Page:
join:2001-06-18
Washington, DC
Reviews:
·Comcast

Re: Um, ok

The Constitution implements copyright as a monopoly, that's how it's legal. And Congress legally extended the copyright term to monstrous duration.

Oh, you meant cable+media companies? They compete with each other and satellite, there's some kind of competition going on. But not enough.
shmerl

join:2013-10-21

Re: Um, ok

They don't compete with each other over the usage of the same cable (unless they share it somehow). They compete with streaming services though, but they have an unfair advantage of owning the cable itself. I think decoupling these only makes sense.

For example in case of electricity companies, the was some antitrust regulation about decoupling providers (those who sell energy which they produce by various means), from those who deliver (essentially cable companies).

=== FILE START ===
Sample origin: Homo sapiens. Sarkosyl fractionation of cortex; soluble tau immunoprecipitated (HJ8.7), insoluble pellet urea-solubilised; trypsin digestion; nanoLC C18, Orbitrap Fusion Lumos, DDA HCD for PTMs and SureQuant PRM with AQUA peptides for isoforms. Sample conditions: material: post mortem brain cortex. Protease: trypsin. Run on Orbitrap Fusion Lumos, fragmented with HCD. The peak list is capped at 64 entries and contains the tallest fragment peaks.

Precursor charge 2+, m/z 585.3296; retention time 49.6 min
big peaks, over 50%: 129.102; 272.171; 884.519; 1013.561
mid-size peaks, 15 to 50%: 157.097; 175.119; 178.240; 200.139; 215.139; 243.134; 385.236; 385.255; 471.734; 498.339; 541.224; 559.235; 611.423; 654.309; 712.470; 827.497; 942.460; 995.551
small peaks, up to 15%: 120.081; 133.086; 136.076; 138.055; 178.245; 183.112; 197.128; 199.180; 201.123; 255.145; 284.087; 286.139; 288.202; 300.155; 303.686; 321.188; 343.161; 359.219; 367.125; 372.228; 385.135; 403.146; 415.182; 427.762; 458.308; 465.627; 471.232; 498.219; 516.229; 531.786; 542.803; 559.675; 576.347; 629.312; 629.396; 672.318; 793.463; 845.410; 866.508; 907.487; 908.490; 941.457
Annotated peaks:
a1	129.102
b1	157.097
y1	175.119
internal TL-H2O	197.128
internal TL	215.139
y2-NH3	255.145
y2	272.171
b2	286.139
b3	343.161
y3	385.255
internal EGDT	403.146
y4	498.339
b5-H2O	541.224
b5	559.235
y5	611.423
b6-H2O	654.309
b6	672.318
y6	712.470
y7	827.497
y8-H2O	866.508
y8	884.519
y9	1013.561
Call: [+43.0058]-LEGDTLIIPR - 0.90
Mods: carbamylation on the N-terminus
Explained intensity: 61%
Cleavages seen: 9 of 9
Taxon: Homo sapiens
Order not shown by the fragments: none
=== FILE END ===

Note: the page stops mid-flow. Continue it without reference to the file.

plwww

join:2009-07-02
Live Oak, CA
said by axus:

The Constitution implements copyright as a monopoly, that's how it's legal.

The constitution only grants Congress the ability to grant exclusive copyrights; it doesn't actually demand a particular implementation of copyright(neither duration nor extent). Congress retains the right to determine how copyright holders may use their copyrights. Nor does the "exclusive" rights to a particular content allow them to engage in business practices that are otherwise immoral(collusion and price-fixing).

mixdup

join:2003-06-28
Birmingham, AL
Reviews:
·Charter
The problem is that it's not entirely monopolistic. Comcast owning NBC is, somewhat, but NBC doesn't own a majority of the channels. Comcast doesn't own a majority of the cable systems, and DirecTV and Dish compete with Comcast in every market.